Abstract

Autophagy describes a process of membrane trafficking where specialized compartments (autophagosomes) engulf damaged or dispensable organelles and target them to lysosomic degradation. Thus, autophagy has cytoprotective functions e.g. during starvation, but autophagy can also lead to caspase-independent cell death (PCD type II). ATG5 is a central player in autophagy and inactivating ATG5 severely impairs normal development. In hematopoiesis, ATG5 is essential for maturation of B lymphocytes as well as for T cell survival and proliferation. In recent years, several differentiation and death-inducing agents were shown to activate autophagy in acute myeloid leukemia (AML) cell line models, but the mechanisms involved are still poorly defined. We therefore decided to investigate the role of ATG5 and autophagy in all-trans retinoic acid (ATRA)-induced neutrophil differentiation of AML cells. We found that ATG5 mRNA was upregulated 5.9-, 3.8- and 3.4-fold after 6 days of ATRA-treatment in HL60, NB4 and HT93 AML cells, respectively. In contrast, PMA-induced macrophage differentiation of HL60 and U937 cells only slightly induced ATG5 mRNA by 1.3- and 1.5-fold, respectively, indicating a specific role for ATG5 in granulocyte differentiation. In line with the above observation in leukemic cell lines, we found that ATG5 mRNA levels were increased in 5/5 APL patients upon ATRA therapy. In addition, ATG5-ATG12 conjugates, hallmarks of the autophagic process, were markedly activated in ATRA-treated NB4 and HL60 cells compared to control cells as measured by Western blotting. In agreement, we found increased autophagic activity during myeloid differentiation as evidenced by two additional autophagy markers, i.e. conversion of light chain 3 B (LC3B)-I into LC3B-II and degradation of sequestosome 1 (SQSTM1, p62) protein by Western blotting. Inhibition of autophagy during ATRA treatment of NB4 and HL60 cells with 3-Methyladenine or Bafilomycin A significantly impaired neutrophil differentiation by 80% as measured by CD11b surface expression. Similarly, lentivirus-driven short hairpin (sh)RNA-mediated silencing of ATG5 in NB4 cells resulted in an 85% reduction of ATRA-induced neutrophil differentiation as measured by CD11b surface expression and by quantitative RT-PCR of the myeloid differentiation markers GCSFR, C/EBPε and lactotransferrin. Interestingly, inhibition of autophagy increased overall cell death during the myeloid differentiation process rather than reducing it as measured by reduction of tetrazolium salt (XTT assay). Enhanced cell death and reduced myeloid differentiation upon blocking ATG5 would suggest that autophagy is needed for maintaining myeloid differentiation. Further support for our hypothesis that ATG5 is needed for neutrophil development stems from our survey of ATG5 mRNA expression in primary hematopoietic cells. We found significantly higher ATG5 mRNA levels in granulocytes and macrophages (n=7) as compared to CD34+ hematopoietic progenitor cells from healthy donors (n=4; p=0.0424) as well as compared to primary AML patient samples at diagnosis (n=76; p=0.0003). ATG5 mRNA expression in CD34+ and AML patients was not significantly different (p=0.6669). In summary, we show a correlation of high ATG5 expression with terminal myeloid differentiation and of low ATG5 expression with a myeloid leukemic phenotype. Using chemical inhibitors of autophagy as well as RNAi technology to knockdown ATG5, we further provide evidence that ATG5 and consequently autophagy are essential for neutrophil development.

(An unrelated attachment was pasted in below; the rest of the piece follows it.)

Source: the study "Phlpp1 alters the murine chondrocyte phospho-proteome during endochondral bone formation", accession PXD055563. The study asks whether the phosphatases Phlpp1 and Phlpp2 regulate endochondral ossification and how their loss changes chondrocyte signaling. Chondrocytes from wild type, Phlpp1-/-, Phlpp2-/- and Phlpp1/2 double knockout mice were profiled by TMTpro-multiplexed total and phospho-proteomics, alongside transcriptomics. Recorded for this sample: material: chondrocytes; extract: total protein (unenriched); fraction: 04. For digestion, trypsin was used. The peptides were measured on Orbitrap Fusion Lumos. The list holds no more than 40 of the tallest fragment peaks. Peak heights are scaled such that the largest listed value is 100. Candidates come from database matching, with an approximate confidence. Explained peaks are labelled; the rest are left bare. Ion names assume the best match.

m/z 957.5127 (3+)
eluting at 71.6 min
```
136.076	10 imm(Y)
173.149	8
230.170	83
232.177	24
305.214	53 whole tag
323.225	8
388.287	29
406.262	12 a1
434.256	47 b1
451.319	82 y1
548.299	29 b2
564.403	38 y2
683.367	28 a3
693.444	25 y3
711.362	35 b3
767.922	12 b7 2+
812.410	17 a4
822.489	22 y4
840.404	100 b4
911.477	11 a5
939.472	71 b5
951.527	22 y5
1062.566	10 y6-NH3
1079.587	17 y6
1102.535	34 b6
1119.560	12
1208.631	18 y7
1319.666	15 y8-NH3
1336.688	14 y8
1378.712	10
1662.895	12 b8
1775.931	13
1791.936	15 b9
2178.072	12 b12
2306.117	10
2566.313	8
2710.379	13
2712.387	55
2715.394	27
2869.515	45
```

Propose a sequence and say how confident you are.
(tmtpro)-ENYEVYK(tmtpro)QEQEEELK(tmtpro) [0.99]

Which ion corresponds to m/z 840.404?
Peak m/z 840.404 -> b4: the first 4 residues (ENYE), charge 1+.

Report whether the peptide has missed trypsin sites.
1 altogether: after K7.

Disclosures: No relevant conflicts of interest to declare.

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